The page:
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A sneak peek at Obama’s Af-Pak strategy

Over at The Atlantic, Marc Ambinder offers a peek into President Barack Obama’s Afghanistan-Pakistan strategy — to be unveiled tomorrow. Among the highlights: Obama plans to endorse a bill by Senate Foreign Relations Committee chairs Kerry and Lugar that would “emphasize results-driven cooperation with both countries” and “condition a significant increase in aid to Pakistan ...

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Over at The Atlantic, Marc Ambinder offers a peek into President Barack Obama's Afghanistan-Pakistan strategy -- to be unveiled tomorrow. Among the highlights:

Obama plans to endorse a bill by Senate Foreign Relations Committee chairs Kerry and Lugar that would "emphasize results-driven cooperation with both countries" and "condition a significant increase in aid to Pakistan on measurable improvements in Pakistan's internal efforts to combat terrorism."

Over at The Atlantic, Marc Ambinder offers a peek into President Barack Obama’s Afghanistan-Pakistan strategy — to be unveiled tomorrow. Among the highlights:

  • Obama plans to endorse a bill by Senate Foreign Relations Committee chairs Kerry and Lugar that would “emphasize results-driven cooperation with both countries” and “condition a significant increase in aid to Pakistan on measurable improvements in Pakistan’s internal efforts to combat terrorism.”
  • The new policy apparently does not “express a preference for specific leaders”; in contrast, the Bush administration favored Afghan President Hamid Karzai and former Pakistani President Pervez Musharraf, at “the expense of rooting out corruption and terrorism.” He notes: “The U.S. hasn’t found a candidate it likes.”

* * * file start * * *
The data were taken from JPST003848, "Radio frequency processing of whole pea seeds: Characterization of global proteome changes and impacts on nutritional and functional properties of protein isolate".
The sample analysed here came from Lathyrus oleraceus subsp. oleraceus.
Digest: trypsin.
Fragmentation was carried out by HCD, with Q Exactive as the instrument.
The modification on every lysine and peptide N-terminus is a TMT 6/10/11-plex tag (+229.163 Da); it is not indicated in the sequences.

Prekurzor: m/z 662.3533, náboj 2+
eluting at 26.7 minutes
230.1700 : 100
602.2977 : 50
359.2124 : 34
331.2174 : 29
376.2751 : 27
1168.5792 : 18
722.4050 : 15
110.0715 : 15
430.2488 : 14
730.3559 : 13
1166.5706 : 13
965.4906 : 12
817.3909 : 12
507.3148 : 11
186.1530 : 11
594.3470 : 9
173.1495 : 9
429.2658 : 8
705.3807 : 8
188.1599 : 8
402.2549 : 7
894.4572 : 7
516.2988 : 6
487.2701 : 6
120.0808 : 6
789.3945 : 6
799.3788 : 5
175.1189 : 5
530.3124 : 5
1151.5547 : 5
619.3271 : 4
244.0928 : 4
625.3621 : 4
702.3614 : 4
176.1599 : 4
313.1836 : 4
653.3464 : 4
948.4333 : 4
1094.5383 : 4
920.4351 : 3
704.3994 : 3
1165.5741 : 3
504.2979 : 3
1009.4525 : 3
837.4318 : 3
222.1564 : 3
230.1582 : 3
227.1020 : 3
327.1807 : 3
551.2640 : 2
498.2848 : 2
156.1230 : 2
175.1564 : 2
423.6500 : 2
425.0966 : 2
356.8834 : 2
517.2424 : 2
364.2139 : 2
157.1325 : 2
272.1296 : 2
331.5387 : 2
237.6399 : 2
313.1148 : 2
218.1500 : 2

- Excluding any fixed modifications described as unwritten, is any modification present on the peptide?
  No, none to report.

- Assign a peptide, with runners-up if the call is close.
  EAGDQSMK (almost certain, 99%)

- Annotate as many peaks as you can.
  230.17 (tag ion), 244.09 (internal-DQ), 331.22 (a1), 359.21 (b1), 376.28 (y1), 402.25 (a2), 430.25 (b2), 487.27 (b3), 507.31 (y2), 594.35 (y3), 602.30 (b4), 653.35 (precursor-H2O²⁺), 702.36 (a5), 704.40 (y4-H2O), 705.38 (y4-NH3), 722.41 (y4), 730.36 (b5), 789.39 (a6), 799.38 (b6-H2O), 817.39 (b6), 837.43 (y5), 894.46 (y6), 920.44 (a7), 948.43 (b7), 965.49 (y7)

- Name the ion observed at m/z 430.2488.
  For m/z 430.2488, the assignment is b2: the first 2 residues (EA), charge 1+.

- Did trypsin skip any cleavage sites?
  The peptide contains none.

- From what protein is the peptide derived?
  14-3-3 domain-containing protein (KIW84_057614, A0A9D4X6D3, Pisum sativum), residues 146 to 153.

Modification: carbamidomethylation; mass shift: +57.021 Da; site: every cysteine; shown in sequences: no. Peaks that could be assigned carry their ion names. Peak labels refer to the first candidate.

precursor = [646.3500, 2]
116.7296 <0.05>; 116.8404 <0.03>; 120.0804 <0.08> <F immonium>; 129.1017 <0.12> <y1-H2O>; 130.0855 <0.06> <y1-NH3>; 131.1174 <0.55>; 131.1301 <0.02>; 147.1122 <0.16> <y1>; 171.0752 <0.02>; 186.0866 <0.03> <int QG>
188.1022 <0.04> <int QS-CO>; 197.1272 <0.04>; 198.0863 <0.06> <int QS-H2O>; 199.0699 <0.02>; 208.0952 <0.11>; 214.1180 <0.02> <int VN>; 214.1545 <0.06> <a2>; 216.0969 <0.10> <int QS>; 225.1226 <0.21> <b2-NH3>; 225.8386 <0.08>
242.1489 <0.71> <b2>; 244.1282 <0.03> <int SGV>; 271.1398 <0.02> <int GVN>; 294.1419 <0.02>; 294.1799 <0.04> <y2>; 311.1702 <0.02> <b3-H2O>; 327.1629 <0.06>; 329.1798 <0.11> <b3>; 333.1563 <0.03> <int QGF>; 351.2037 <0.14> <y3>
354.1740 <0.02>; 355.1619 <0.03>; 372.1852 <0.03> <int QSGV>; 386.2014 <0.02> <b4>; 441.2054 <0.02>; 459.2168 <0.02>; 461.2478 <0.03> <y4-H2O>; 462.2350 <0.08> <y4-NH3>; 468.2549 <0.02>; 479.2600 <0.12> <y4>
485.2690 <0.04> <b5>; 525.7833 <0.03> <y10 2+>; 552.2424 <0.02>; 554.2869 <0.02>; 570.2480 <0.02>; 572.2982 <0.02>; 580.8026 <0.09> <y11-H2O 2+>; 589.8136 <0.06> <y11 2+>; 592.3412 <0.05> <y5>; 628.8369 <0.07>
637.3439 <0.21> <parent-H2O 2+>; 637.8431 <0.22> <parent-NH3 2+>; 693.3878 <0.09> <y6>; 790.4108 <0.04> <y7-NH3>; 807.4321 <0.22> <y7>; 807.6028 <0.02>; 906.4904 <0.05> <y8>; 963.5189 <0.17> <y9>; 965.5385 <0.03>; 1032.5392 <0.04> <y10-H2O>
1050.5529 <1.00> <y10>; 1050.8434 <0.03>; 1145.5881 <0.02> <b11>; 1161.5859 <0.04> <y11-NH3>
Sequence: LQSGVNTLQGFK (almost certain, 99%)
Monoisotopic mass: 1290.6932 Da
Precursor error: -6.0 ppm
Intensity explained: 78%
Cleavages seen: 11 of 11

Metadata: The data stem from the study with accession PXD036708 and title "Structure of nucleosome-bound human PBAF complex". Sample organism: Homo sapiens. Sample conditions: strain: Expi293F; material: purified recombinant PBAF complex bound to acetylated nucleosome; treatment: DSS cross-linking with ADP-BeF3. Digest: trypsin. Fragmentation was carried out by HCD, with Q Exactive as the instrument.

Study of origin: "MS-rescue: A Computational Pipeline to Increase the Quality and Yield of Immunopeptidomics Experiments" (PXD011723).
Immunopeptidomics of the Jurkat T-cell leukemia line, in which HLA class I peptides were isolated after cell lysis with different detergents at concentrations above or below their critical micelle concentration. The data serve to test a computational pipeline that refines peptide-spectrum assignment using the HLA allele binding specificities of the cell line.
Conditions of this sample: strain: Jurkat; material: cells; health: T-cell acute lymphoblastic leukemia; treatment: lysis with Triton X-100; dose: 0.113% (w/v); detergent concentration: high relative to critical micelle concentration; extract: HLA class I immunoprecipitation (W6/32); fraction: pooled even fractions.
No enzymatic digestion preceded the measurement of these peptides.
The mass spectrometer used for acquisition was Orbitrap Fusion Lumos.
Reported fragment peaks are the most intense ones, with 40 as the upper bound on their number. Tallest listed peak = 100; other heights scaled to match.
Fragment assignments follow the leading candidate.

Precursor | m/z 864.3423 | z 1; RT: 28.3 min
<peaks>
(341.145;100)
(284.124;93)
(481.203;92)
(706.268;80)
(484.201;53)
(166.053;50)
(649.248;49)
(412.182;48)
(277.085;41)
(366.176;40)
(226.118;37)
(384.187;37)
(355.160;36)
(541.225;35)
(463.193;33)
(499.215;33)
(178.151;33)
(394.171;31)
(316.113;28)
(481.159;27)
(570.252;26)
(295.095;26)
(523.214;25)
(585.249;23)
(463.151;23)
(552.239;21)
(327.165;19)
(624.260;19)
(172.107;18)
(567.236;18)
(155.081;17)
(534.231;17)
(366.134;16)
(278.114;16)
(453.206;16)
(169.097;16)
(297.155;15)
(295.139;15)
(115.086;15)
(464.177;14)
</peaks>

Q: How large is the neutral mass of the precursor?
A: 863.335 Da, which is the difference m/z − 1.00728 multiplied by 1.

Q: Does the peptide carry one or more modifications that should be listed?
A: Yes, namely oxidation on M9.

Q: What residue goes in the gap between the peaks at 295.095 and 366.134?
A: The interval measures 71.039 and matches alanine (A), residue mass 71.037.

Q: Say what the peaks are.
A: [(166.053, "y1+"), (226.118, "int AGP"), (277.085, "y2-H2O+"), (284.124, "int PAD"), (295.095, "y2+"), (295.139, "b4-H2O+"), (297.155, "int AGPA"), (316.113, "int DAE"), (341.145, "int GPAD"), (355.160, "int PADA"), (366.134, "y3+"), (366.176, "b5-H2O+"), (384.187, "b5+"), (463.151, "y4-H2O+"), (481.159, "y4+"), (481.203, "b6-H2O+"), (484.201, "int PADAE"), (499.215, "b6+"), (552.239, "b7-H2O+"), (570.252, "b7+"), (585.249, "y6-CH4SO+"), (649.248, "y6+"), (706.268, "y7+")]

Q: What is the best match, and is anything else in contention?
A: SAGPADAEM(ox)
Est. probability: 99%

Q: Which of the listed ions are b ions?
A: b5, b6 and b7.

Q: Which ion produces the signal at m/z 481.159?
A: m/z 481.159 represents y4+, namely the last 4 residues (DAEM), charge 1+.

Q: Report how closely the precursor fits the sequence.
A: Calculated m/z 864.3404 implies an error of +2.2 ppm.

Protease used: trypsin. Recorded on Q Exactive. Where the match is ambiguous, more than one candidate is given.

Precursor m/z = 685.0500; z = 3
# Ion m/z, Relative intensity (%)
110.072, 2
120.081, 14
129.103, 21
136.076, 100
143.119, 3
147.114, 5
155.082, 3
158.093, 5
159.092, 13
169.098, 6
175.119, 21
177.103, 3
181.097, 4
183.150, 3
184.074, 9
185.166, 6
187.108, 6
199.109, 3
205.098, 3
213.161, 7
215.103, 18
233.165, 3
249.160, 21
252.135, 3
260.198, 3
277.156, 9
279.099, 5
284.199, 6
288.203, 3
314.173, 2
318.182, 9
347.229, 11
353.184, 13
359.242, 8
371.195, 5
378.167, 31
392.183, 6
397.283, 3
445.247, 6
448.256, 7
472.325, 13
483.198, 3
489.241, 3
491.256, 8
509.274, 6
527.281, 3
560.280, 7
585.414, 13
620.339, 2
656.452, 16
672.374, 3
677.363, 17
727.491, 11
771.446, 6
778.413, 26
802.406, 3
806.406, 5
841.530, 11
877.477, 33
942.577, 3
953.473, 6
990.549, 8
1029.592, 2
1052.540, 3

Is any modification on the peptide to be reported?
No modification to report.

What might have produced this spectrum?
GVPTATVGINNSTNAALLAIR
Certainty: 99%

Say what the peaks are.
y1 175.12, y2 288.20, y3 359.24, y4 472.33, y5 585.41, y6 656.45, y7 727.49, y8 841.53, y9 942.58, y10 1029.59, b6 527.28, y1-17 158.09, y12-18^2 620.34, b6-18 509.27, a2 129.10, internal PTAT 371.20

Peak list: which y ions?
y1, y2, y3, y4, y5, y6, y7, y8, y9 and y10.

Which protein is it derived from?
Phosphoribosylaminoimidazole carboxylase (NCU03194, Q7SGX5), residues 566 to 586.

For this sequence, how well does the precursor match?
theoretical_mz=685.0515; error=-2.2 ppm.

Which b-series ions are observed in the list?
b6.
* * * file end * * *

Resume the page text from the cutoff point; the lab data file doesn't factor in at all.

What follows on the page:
• The plan explains how Obama intends to use the 17,000 additional troops he’s sending to Afghanistan: “4,000 will be tasked with training Afghan soldiers and the national police; the administration hopes to have more than 130,000 soldiers and 82,000 police officers trained by 2011. The rest of the troops will be given expanded counter-terrorism assignments and charged with defeating Al Qaeda, not just killing them in isolation.”
  • It also deals with Iran. Obama will “ask neighboring nations to form a working group to handle disputes and plan longer-term initiatives,” Ambinder writes.

Photo: MASSOUD HOSSAINI/AFP/Getty Images

 

Annie Lowrey is assistant editor at FP.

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